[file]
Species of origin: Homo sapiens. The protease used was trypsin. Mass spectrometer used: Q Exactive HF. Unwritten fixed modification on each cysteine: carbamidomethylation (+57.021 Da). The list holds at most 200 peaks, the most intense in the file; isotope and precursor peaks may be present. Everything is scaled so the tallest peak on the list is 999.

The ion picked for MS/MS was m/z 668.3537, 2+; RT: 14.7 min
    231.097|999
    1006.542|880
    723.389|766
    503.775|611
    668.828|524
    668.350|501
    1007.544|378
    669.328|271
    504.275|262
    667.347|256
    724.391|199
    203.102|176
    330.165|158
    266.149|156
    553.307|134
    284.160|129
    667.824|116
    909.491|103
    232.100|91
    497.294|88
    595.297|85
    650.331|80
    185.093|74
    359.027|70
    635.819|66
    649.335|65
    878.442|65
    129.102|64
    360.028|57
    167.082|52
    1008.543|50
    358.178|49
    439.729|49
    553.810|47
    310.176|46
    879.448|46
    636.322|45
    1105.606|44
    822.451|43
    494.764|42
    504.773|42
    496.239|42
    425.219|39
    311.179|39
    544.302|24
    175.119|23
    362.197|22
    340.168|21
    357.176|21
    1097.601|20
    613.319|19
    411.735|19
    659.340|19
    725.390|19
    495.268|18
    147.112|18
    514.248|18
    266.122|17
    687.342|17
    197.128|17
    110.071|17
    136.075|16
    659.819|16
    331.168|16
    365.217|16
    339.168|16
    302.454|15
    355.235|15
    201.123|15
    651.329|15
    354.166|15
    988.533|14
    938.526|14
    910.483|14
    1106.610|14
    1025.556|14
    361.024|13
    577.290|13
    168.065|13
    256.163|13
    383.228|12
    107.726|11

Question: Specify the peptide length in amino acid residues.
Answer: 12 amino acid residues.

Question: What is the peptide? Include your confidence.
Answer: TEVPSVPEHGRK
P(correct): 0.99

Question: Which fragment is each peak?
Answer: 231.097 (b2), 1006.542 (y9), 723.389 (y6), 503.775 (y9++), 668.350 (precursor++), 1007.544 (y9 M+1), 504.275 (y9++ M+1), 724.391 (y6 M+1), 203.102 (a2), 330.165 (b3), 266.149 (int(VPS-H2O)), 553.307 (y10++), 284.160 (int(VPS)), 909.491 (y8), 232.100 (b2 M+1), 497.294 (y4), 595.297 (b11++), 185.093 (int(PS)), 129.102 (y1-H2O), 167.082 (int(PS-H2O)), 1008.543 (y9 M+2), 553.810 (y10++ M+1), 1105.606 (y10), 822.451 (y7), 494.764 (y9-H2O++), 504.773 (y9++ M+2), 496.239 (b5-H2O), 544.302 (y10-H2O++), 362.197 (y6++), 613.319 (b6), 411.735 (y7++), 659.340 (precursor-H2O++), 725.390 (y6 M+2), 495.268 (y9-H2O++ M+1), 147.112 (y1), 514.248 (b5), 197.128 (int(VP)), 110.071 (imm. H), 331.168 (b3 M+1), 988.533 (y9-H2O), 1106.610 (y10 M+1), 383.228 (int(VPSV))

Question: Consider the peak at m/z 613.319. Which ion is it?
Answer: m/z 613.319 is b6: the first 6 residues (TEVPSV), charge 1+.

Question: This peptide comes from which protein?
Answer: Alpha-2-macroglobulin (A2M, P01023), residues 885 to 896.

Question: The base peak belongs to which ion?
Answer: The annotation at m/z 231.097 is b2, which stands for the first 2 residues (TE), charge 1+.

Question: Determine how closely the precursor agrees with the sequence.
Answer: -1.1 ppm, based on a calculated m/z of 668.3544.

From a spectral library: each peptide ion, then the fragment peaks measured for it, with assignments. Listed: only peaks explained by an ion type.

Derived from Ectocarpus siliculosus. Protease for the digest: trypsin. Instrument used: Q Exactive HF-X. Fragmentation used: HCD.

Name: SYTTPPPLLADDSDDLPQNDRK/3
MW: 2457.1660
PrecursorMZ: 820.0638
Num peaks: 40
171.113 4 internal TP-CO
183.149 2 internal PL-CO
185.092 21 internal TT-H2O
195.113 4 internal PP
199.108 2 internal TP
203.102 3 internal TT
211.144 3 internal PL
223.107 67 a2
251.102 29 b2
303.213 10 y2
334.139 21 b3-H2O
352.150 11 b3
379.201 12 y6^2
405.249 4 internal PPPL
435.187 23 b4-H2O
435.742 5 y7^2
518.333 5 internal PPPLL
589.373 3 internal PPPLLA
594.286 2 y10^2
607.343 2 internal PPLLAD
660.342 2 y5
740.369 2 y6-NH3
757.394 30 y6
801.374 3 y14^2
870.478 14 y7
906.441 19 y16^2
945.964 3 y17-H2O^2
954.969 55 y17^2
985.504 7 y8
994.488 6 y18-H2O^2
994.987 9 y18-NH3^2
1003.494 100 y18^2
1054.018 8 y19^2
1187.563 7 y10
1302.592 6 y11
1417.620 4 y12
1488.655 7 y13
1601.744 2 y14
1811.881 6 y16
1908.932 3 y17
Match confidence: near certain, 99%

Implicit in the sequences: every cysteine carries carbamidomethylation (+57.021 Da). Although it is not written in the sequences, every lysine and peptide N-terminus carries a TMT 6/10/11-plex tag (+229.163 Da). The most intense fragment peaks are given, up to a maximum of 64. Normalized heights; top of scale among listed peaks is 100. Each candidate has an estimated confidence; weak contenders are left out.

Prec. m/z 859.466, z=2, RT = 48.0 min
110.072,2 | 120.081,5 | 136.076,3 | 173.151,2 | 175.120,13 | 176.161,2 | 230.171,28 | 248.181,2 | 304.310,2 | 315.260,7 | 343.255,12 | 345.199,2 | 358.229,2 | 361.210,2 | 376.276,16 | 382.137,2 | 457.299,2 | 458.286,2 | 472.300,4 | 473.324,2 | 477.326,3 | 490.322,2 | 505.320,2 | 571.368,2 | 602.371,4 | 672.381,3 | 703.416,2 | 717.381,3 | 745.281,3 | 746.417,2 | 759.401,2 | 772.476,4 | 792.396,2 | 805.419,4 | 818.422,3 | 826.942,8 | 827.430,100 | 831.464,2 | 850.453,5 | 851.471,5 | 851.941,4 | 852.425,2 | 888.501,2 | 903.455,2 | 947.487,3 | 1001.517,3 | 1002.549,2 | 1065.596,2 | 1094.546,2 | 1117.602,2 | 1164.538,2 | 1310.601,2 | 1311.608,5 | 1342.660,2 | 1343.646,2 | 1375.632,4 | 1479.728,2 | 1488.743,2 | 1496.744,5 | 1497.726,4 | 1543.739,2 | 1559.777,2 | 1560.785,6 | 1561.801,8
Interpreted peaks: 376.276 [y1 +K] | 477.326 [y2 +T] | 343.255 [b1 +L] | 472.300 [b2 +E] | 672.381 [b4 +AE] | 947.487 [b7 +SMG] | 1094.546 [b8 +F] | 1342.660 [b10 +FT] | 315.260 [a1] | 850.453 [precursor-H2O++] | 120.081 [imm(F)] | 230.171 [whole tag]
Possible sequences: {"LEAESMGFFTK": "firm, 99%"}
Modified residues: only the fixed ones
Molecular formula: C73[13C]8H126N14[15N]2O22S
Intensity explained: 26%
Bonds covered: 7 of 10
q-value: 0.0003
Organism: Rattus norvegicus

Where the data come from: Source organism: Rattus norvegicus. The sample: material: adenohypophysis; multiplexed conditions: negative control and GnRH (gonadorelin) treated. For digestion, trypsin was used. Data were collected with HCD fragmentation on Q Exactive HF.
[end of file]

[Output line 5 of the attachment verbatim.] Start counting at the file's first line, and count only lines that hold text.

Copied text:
    723.389|766